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How-to's Camera Reviews

Nikon D2x - Using High Speed Crop Mode

Darrell Young (DigitalDarrell)

Keywords: nikon, d2x, tips_and_tricks


Since the Nikon D2x has an APS-sized digital imaging sensor your long lenses act like even longer lenses. A 400mm on my Nikon F5 is only a medium powered lens, but on the D2x with its 1.5x lens factor, moves into the range of the "big gun" telephotos. With the lens factor, the field of view of my 400mm VR Nikkor is 600mm.

With the extra "reach," I can easily get images I couldn't before. Here is one of my favorite examples, an American Goldfinch male sitting in a Cherry tree in my front yard.

When you add in the "crop factor" of the High-Speed Crop Mode the lens' apparent field of view springs to double the normal focal length (2x), so my 400mm lens becomes effectively an 800mm lens. And, the speed of my D2x maxes out at 8-frames-per second, instead of the normal five FPS. There is a trade off in maximum resolution since only the center section of the sensor area is being used in HS-Crop mode. The D2x's megapixel rate drops from 12.4 to 6.8 megapixels.

Many sports and wildlife shooters prefer to use this mode, both for the extra apparent reach, and the increased motor drive speed it allows.

Below is a comparison for the two modes side-by-side. I used an AF Nikkor 24-120 VR lens at 120mm for both pictures. The 1.5x lens factor in normal mode, on the left, makes this lens perform like a 180mm lens. The 2.0x lens factor, on the right, makes it perform like a 240mm lens instead. Cool, huh?

Have you ever used the High-Speed Crop Mode on your D2x? Many that I've spoken to haven't, simply because they have not taken the time to figure out how to enable it on the D2x. Why not get your D2x and the user's manual, and let's look at how it's done.

Basic Camera Settings - Method One

There are two ways to use high-Speed Crop Mode effectively. My favorite way is to simply set up one of the D2x's four Shooting Banks as a special cropped shooting mode, and switching to that mode when I need the cropped 2x capability.

The second method involves setting Custom Setting f4 so that the FUNC button on the front of the D2x turns crop mode on. It's not my favorite way to set HS Crop, because I like to use the FUNC button for Spot Metering instead. But, I shoot a lot of nature stuff, where others don't. I'd say the second method is the most popular, so we'll look at it first.

Look at the pictures above for a sequence of screens to set the FUNC button:

Once you have Custom Setting f4 set to High-Speed Crop, you can then use the FUNC button and Main Command-Dial (rear) to turn crop mode on and off.

Simply hold in the FUNC Button and rotate the command dial one click in either direction. (see pages 4 and 205 in your manual) You'll see a little rectangle start flashing in the bottom left hand side of your camera eyepiece viewfinder, and some tiny brackets will appear in the tiny rectangle on left bottom side of the Top Control Panel LCD. See picture below:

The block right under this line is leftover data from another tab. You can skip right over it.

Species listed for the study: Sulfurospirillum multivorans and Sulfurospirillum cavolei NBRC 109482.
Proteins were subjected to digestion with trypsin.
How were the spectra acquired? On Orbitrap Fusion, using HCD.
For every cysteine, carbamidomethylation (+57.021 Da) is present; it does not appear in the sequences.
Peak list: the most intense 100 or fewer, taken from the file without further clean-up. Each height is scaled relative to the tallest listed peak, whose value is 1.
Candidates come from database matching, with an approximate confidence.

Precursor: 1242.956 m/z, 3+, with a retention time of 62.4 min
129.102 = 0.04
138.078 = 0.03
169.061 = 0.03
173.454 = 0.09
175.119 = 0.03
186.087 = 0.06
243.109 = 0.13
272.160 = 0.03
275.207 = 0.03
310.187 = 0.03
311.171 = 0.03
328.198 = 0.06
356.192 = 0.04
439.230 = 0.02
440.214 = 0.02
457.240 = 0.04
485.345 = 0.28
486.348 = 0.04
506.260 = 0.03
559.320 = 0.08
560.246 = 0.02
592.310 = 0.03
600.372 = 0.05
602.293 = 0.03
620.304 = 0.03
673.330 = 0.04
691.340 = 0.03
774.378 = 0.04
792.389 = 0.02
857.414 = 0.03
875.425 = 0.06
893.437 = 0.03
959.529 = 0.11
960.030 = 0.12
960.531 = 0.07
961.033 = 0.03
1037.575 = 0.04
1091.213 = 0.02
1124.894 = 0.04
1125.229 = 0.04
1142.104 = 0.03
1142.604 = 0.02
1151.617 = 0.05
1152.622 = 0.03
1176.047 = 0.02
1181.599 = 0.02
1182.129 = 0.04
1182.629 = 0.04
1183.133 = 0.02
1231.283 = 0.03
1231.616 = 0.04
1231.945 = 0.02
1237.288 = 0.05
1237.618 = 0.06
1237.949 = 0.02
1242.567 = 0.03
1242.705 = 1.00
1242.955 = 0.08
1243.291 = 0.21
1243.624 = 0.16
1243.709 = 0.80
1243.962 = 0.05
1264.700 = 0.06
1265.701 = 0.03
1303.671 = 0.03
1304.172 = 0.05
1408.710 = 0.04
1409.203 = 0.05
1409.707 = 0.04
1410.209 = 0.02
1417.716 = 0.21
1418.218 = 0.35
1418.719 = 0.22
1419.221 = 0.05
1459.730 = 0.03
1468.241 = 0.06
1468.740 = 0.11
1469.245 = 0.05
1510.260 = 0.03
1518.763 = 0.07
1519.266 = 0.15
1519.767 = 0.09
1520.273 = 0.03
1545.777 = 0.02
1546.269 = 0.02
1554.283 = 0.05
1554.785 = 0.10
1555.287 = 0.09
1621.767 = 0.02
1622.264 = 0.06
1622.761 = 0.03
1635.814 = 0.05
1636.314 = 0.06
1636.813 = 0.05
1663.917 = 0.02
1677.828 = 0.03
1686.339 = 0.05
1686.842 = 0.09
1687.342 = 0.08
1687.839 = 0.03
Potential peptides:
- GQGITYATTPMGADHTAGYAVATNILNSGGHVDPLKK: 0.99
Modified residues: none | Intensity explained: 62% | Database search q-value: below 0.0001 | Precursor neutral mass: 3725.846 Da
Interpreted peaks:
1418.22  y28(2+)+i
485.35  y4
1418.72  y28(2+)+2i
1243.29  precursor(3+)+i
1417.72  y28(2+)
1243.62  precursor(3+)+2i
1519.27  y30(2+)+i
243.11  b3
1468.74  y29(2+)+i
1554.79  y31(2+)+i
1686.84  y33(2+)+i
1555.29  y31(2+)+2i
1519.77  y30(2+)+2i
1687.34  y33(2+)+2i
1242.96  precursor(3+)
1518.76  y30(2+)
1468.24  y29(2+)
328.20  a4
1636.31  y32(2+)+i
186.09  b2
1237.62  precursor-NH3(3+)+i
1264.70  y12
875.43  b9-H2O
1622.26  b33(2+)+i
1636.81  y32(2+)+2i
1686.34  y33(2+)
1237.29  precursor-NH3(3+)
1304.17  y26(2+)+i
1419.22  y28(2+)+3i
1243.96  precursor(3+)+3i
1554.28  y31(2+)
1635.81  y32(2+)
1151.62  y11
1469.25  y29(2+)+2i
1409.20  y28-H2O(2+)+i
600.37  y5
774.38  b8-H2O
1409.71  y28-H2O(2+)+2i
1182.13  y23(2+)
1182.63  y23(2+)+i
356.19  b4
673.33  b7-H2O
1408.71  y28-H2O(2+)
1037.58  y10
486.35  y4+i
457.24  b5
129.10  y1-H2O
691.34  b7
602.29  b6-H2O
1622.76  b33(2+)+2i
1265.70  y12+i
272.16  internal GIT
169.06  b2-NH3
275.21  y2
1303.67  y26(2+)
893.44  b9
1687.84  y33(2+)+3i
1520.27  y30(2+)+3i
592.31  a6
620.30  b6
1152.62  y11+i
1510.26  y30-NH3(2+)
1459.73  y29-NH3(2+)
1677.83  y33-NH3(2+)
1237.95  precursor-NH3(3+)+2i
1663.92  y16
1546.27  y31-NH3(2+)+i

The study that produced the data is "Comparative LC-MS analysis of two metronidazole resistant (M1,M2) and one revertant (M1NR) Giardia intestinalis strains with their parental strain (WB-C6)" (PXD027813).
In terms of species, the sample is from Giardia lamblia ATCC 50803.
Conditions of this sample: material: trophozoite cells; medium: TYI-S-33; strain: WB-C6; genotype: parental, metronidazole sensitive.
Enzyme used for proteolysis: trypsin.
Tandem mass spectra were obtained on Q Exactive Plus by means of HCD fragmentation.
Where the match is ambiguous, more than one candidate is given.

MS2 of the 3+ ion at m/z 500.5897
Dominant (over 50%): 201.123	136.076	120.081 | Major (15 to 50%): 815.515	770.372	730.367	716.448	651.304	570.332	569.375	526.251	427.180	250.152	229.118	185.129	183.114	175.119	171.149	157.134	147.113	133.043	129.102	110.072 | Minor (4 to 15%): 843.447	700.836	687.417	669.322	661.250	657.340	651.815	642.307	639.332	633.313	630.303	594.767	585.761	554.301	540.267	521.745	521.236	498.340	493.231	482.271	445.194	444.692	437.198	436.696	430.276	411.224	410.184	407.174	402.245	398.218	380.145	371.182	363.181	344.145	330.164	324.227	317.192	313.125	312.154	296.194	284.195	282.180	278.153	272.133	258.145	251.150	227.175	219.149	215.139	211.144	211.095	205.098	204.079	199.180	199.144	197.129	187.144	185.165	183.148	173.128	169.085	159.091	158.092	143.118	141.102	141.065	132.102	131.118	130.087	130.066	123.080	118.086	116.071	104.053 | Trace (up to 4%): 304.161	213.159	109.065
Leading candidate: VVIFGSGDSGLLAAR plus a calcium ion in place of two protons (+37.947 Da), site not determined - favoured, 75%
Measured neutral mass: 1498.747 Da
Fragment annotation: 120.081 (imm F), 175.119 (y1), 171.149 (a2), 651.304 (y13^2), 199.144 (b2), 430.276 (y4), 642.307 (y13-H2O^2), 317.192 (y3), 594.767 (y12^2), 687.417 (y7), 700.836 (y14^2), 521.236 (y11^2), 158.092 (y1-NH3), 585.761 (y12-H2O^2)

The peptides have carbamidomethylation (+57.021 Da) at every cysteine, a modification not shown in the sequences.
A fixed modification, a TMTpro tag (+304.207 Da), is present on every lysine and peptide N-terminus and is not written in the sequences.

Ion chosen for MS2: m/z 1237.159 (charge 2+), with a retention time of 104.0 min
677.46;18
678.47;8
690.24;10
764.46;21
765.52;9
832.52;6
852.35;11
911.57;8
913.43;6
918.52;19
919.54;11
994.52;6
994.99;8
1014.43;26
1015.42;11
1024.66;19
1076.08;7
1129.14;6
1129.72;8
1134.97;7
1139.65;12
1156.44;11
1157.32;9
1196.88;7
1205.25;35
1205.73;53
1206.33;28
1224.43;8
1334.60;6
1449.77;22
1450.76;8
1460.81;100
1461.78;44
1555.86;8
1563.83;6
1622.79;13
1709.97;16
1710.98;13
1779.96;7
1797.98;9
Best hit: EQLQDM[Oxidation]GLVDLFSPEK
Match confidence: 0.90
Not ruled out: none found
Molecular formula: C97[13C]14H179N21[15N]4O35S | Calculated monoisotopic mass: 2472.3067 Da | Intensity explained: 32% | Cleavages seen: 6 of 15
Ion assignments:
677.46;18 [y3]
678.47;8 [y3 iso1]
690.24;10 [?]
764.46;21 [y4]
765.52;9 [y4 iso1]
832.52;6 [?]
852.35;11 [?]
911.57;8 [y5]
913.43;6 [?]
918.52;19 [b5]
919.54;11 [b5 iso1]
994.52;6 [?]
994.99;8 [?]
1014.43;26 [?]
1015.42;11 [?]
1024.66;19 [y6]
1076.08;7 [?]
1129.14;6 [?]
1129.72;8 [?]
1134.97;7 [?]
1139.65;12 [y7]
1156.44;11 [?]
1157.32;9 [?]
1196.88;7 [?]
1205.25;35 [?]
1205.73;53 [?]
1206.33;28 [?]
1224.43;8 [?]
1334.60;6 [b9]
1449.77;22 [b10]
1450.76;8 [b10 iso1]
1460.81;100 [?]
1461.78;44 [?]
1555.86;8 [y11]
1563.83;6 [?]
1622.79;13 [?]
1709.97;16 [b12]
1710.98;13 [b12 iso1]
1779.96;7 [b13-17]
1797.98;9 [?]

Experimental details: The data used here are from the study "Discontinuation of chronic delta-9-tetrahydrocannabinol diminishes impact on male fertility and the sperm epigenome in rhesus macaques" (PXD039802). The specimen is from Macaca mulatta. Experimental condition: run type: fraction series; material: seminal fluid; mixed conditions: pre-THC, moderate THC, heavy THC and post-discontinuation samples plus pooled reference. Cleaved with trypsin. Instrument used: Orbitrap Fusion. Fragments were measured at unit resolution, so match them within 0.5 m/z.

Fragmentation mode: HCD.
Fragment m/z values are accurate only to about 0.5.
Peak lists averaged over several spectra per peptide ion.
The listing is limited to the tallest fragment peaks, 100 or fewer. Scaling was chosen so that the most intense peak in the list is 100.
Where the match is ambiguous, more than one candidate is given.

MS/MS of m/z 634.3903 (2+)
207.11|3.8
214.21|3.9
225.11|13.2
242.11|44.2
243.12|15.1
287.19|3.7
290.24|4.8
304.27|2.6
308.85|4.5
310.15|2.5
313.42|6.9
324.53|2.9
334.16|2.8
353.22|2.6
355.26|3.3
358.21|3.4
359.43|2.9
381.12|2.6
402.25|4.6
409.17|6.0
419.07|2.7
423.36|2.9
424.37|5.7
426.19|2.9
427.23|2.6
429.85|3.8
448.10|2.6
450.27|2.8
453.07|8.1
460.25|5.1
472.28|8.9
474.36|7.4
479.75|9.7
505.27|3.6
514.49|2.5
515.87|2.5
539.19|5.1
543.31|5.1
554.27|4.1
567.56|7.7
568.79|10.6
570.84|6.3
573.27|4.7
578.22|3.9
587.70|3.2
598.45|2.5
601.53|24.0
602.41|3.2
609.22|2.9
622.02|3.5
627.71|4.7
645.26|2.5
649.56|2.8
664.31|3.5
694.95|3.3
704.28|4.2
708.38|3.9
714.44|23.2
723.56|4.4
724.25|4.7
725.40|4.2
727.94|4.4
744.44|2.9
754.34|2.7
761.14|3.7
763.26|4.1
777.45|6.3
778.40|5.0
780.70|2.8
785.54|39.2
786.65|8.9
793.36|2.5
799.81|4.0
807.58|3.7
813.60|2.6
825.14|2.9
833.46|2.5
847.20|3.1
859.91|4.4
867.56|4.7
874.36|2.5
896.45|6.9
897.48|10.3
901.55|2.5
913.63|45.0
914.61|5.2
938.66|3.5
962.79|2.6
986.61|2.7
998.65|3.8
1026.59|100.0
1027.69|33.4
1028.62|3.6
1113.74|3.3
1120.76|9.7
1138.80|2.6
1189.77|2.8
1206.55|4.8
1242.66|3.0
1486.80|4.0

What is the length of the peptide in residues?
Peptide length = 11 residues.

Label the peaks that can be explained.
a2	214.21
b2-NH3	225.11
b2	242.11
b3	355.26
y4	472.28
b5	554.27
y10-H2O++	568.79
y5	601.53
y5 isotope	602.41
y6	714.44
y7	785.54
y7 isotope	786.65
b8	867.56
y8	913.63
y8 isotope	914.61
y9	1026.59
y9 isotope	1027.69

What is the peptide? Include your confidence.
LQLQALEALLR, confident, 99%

Other than these small changes, the only way you'll be able to tell that you are in cropped mode is that the four corners of the crop rectangle in the viewfinder will light up at the same time the selected focus indicator does. I'm sure it will be easy to forget that the camera is in crop mode, so pay attention once you've selected it. (See pages 41 and 42 of your D2x manual for details)

Remember that the FUNC button/Command-Dial toggles the High-Speed Cropped Mode on and off. Learn to recognize when your camera is in cropped mode, and when it is not, if you are using this method.



Using a Shooting Bank for Cropped Mode - Method Two

This method allows the less frequent user, or one who assigns the FUNC button to some other function, the ability to use High-Speed Cropped Mode.

You may want to review Nikon D2x - Using the Shooting and Custom Banks before using this method.

I generally assign Shooting Bank A to my best uncompressed RAW mode, Bank B to compressed RAW, Bank C to High Quality JPEG, with Cropped mode (easier to remember ... C for Cropped), and Bank D to straight JPEG. I find that I can switch between these banks with little thought. High Speed Cropped is always on Bank C, and ready to go!

Here's how to set a Shooting bank to always be ready for cropped mode shooting. First, select one of your banks to dedicate to High Speed Cropped Mode. Like I mentioned, I use Bank C. Here is the sequence of menus:

Once you've set the bank for high-speed crop, be sure and name it for easy reference as explained in the Shooting Banks article. You can switch between the banks for normal shooting, and then to cropped mode with a quick menu selection. I find this to be very convenient, and I've conditioned myself to always check which bank I'm in when I first start shooting. One of these methods ought to work well for you!

Now your D2x is able to double the apparent length of your longest lens, with no aperture loss. Plus, in cropped mode, your camera becomes a speed-demon at 8-frames per second. Give the High Speed Cropped Mode a few frames, and you'll be hooked like the rest of us!


Keep on capturing time ...
Darrell Young

(2 Votes )

Originally written on April 8, 2007

Last updated on October 28, 2016